Prevalence of rubella serum antibody in autoimmune diseases

Arie Altman, Martine Szyper-Kravitz, Nancy Agmon-Levin, Boris Gilburd, Juan Manuel Anaja, Ori Barzilai, Maya Ram, Nicola Bizzaro, Ljudmila Stojanovich, Jan Damoiseaux, Jan Willem Cohen Tervaert, Stefano Bombardieri, Howard Amital, Ari Shamis, Yehuda Shoenfeld

Research output: Contribution to journalArticlepeer-review

7 Scopus citations


Introduction: The association between infections and autoimmune diseases (AID) has been well described in the medical literature. Several infectious agents have been implicated as inducers of autoimmune responses, such as Parvovirus B19, Epstein-Barr virus, cytomegalovirus, and hepatitis viruses. Patients and methods: We examined 1,173 sera from patients with 14 different AID and 238 sera from geographically matched healthy controls, for evidence of prior infection with rubella. All samples were tested for the presence of serum antibodies against rubella using the Bio-Rad BioPlex 2200 system. Results: As a group, patients with AID had a higher prevalence of IgM anti-rubella antibodies as compared to healthy controls (11.7% versus 5.4%; P = 0.001). The prevalence of IgM anti-rubella antibodies was significantly higher in 5/14 AID, namely in patients with giant cell arteritis (33.3%), primary biliary cirrhosis (24%), antiphospholipid syndrome (20.6%), polymyositis (16%), and inflammatory bowel disease (16%). A similar prevalence of IgM anti-rubella antibodies was detected among controls from different countries. A high prevalence of IgG anti-rubella antibodies was detected among patients with AID (89.9%) and controls. Conclusion: The increased prevalence of IgM anti-rubella antibodies in AID suggests a possible role for rubella in the etiopathogenesis of several AID.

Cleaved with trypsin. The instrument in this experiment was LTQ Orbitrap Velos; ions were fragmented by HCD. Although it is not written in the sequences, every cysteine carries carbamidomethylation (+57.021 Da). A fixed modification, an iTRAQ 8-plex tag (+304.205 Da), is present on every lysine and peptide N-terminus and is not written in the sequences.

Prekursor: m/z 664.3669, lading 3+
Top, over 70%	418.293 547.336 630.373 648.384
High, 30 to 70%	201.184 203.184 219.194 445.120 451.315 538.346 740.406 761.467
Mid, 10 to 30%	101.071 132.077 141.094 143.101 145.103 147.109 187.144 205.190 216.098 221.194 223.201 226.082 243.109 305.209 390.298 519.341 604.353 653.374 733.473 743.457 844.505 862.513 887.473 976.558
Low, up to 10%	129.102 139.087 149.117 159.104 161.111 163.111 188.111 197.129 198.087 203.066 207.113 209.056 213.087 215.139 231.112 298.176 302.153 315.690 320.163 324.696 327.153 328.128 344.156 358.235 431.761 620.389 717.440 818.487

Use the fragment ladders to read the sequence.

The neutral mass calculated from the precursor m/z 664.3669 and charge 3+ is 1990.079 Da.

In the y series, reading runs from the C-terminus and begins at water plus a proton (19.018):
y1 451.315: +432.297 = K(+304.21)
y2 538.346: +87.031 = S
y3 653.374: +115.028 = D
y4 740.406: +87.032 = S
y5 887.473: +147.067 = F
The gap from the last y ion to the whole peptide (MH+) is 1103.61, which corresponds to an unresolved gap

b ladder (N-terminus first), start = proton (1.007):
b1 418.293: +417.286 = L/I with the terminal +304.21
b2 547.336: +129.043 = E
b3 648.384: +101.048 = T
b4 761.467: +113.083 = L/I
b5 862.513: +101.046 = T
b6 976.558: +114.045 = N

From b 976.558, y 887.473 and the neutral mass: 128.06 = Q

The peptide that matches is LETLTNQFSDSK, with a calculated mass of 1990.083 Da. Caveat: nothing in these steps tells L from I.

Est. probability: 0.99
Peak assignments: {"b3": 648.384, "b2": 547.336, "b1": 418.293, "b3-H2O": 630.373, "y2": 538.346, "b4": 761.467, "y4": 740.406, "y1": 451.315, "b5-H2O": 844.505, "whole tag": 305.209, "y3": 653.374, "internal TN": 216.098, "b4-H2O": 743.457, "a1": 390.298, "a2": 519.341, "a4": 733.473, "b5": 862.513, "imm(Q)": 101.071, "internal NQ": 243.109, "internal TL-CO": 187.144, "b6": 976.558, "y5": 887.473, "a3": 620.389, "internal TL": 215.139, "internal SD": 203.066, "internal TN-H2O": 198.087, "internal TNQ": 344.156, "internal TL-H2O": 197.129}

Original languageEnglish
Pages (from-to)307-318
Number of pages12
JournalRevista Brasileira de Reumatologia
Issue number3
StatePublished - 1 May 2012
Externally publishedYes


  • Antibodies
  • Autoimmune diseases
  • Rubella

ASJC Scopus subject areas

  • Rheumatology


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